Blog by Namita Rajani
Have you ever sat down and wondered how the tradition of Henna tattoos started? If not, then you belong to the 99.99% of the population. Just like me. But since my sister Vineeta started her Henna business, I felt inclined to learn more about it.
A quick search on Wikipedia and Google and I found some interesting facts about the history of Henna tattoos. Henna, as a way of dyeing hair and skin, has been used since 4th century BC. Ancient Egyptians used it to stain the fingers and toes of the Pharaohs before mummifying them, Moroccans used it to dye wool and leather goods, and Romans used it to color their hair. It is believed that Cleopatra was one of the first women who made henna popular. She used it to decorate her body with henna tattoos and, in her quest to marry Julius Caesar and eventually falling in love with Mark Antony, spread the art of henna from Egypt to Rome to Morocco. In India and Pakistan, henna or, as it is more commonly called, mehndi, has been around for over 5,000 years. One source says that it was first used as a natural air-conditioner to cool people’s bodies, and when they saw that henna left stains on their bodies, they started making designs for decorative purposes. According to Hindu Vedic ritual books, staining bodies using turmeric and henna was intended to be a symbolic representation of the outer and inner sun. As per one classic tradition, since there was no formal coming-of-age ceremony for young girls in India and Pakistan, their weddings were their rites of passage. To celebrate this, and to adorn and beautify them, women started using henna to decorate their bodies. And probably that is how the culture of putting henna on hands and feet during festivities and weddings evolved.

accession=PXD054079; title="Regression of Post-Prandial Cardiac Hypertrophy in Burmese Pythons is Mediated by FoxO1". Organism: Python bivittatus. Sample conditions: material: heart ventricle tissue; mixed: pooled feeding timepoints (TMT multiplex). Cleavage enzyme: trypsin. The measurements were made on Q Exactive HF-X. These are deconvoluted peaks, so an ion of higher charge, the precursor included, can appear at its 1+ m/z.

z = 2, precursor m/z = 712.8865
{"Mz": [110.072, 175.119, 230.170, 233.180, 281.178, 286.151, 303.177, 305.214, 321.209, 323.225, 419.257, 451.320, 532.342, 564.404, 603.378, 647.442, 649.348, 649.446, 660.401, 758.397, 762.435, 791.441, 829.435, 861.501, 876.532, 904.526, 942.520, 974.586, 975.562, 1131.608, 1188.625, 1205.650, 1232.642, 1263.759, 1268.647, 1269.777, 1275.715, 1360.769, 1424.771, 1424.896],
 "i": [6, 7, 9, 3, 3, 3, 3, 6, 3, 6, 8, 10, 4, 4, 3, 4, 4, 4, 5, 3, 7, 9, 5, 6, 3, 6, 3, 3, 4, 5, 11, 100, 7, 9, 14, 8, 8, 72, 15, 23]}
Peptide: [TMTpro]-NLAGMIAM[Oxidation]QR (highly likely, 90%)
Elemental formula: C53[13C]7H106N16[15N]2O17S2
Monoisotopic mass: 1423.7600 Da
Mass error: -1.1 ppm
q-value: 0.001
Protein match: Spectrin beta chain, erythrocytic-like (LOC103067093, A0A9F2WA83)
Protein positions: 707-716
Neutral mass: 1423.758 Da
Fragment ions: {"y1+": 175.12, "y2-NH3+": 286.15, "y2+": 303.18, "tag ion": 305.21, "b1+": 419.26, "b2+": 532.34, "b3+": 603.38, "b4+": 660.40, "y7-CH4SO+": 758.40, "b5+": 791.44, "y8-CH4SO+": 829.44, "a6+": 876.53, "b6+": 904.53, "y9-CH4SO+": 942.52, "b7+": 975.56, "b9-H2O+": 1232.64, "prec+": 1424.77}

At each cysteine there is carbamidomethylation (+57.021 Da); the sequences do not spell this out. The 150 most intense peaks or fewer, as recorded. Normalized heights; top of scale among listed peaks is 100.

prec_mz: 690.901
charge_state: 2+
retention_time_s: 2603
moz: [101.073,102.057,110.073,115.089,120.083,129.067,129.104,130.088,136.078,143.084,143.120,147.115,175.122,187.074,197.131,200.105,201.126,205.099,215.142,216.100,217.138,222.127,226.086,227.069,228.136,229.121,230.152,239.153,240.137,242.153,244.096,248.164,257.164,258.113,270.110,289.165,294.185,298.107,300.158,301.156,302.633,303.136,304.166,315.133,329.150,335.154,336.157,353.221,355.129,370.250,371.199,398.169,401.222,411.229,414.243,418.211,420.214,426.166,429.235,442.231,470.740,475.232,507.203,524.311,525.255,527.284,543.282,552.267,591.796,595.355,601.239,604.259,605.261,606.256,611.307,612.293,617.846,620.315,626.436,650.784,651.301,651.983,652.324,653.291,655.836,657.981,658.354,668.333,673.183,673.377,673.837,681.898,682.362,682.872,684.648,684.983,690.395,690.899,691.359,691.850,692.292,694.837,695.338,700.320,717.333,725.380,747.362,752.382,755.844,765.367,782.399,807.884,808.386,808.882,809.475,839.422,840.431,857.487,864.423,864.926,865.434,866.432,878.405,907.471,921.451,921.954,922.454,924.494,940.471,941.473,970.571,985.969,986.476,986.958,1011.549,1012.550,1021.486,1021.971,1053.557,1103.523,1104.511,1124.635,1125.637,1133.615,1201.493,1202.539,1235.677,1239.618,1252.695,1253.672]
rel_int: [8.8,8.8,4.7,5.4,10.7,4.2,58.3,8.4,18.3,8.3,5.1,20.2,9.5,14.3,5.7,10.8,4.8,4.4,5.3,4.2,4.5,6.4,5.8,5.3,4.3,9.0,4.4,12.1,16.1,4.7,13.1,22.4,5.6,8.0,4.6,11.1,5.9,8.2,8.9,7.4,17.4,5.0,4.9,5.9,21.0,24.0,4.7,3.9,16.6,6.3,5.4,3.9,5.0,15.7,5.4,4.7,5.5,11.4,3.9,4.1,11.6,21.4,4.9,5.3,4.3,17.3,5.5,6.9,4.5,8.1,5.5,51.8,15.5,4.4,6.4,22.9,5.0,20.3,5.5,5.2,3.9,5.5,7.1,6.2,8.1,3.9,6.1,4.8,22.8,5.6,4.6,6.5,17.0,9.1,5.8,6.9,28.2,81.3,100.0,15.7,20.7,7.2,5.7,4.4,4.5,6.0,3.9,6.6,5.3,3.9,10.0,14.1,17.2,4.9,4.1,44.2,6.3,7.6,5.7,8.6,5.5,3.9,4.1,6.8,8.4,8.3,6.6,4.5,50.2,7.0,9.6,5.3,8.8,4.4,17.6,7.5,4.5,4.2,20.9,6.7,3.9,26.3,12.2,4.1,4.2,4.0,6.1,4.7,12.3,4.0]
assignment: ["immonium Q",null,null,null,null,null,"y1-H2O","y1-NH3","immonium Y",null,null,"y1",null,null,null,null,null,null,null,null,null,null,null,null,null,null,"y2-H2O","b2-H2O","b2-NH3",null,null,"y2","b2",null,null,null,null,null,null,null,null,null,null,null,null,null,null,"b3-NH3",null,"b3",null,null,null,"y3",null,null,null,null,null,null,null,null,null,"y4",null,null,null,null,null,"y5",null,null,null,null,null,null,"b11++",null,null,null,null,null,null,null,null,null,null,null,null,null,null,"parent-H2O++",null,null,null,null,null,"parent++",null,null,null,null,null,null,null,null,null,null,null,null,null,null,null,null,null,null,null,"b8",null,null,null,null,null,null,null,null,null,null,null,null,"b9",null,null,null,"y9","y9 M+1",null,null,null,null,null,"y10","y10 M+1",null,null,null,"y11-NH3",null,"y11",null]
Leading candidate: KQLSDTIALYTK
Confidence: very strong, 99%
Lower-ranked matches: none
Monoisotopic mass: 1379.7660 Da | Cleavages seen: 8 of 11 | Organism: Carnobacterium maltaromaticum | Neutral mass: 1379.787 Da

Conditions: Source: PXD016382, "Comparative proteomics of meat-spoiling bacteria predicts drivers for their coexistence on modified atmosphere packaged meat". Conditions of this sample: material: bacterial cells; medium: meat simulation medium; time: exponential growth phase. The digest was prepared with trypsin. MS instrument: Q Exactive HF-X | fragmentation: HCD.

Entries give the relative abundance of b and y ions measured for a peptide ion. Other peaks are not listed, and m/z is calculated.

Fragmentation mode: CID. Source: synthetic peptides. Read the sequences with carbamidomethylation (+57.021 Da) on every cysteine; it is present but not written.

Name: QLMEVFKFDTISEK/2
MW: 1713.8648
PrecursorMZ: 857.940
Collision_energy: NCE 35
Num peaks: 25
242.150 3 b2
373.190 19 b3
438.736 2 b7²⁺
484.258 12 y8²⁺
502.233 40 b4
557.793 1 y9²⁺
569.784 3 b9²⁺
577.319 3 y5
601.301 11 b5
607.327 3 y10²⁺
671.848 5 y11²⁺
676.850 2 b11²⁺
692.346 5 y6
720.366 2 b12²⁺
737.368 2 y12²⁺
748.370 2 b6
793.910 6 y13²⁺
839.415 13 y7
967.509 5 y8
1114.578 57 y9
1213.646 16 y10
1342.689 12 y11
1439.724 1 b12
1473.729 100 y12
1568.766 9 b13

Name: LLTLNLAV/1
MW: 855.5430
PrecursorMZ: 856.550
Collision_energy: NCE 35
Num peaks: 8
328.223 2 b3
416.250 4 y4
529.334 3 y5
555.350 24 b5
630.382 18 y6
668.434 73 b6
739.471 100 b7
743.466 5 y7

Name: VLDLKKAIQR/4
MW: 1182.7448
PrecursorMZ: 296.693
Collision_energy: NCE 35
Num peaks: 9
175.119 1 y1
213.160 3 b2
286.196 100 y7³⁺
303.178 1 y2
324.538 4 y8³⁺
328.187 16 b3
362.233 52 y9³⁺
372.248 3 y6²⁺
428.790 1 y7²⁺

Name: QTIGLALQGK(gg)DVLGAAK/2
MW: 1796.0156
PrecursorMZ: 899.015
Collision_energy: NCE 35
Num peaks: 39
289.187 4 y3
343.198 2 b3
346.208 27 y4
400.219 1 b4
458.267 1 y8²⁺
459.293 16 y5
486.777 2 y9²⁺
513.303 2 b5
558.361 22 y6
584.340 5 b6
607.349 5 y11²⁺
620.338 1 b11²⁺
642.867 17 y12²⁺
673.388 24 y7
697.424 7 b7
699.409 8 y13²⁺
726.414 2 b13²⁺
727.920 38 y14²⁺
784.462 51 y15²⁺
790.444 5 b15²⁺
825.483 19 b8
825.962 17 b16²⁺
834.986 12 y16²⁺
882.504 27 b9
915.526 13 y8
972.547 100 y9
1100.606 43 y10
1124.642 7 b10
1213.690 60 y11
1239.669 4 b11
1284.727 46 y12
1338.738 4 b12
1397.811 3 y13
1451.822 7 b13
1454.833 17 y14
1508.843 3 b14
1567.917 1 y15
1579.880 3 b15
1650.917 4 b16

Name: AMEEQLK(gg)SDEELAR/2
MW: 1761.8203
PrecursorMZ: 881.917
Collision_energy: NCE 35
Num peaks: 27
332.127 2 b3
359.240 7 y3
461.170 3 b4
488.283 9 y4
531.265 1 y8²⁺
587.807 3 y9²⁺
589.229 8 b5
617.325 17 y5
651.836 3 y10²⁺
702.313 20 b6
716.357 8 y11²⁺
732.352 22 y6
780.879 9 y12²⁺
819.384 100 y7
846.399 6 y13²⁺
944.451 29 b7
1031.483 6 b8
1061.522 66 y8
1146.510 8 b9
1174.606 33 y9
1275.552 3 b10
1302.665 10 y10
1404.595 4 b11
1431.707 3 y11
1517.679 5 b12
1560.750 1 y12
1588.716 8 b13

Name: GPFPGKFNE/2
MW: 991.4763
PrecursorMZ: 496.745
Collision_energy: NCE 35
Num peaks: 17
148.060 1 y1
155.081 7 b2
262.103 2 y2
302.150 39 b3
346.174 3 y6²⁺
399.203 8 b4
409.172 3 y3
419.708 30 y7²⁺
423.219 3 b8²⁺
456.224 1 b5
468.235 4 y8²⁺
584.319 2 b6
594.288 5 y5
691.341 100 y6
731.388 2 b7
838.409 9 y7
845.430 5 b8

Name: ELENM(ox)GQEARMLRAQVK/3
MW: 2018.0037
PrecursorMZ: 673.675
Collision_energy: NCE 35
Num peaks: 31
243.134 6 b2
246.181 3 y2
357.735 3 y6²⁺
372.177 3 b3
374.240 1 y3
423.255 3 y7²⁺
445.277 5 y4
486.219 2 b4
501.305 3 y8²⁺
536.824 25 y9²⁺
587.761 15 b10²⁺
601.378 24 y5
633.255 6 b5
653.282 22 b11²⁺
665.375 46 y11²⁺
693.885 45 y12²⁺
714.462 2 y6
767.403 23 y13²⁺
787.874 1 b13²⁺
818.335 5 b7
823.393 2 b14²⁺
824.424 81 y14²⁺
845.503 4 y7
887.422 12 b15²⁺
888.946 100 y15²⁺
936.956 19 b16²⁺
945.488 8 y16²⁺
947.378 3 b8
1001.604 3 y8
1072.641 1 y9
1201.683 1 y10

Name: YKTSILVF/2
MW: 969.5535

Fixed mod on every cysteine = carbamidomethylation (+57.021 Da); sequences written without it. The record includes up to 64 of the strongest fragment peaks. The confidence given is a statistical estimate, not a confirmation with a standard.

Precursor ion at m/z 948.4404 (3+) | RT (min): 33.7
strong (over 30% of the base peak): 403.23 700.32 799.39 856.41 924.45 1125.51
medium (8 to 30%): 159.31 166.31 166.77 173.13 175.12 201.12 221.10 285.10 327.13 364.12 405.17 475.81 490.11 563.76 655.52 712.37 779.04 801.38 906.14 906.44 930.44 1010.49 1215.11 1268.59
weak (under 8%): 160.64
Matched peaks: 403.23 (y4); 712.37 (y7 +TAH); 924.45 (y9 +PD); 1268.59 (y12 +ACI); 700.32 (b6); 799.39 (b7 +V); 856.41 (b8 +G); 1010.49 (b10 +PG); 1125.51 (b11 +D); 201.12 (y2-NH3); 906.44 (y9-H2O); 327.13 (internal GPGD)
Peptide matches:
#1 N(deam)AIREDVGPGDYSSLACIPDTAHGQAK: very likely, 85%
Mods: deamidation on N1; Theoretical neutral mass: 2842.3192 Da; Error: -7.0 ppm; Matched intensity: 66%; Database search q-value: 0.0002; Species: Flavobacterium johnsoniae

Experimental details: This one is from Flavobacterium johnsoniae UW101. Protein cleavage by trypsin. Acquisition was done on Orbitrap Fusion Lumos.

Now that I know the history of Henna tattoos, I not only feel like a part of the tradition initiated by people who inhabited the earth thousands of years ago but also appreciate its beauty even more. For my next tattoo, I’m thinking Cleopatra’s design. What about you?
Henna Artist in Halifax